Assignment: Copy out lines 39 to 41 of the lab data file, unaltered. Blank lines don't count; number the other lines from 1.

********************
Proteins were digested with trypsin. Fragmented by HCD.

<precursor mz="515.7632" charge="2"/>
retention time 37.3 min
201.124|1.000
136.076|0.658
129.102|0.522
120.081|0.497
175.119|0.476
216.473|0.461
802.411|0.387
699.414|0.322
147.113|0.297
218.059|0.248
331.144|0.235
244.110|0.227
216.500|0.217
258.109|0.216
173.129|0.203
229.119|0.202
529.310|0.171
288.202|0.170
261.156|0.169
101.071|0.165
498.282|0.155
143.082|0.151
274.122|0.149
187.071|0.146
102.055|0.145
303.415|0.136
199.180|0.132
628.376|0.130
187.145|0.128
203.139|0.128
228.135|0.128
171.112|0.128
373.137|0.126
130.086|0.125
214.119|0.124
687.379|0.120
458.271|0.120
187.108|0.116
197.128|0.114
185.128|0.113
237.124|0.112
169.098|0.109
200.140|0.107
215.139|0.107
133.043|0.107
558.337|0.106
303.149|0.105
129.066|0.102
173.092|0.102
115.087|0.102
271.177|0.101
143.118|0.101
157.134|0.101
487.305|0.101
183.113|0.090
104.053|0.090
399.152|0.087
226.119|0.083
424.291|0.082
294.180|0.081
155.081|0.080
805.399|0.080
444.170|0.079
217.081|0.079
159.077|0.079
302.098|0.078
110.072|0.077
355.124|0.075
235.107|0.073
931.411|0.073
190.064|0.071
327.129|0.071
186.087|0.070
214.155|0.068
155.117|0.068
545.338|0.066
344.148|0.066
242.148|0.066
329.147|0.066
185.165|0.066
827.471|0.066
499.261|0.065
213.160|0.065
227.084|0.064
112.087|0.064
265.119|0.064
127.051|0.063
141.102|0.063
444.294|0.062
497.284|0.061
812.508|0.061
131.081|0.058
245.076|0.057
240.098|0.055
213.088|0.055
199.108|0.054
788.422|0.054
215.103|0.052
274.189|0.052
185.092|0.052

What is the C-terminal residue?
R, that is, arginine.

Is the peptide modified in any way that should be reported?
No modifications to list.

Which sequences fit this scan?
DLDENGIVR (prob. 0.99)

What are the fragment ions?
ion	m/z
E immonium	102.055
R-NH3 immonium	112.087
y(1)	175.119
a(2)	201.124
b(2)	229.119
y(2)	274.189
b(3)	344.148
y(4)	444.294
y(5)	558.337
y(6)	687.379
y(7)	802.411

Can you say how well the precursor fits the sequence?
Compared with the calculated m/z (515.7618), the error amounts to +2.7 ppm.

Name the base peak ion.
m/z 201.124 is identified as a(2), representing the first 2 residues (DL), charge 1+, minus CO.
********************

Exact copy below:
687.379|0.120
458.271|0.120
187.108|0.116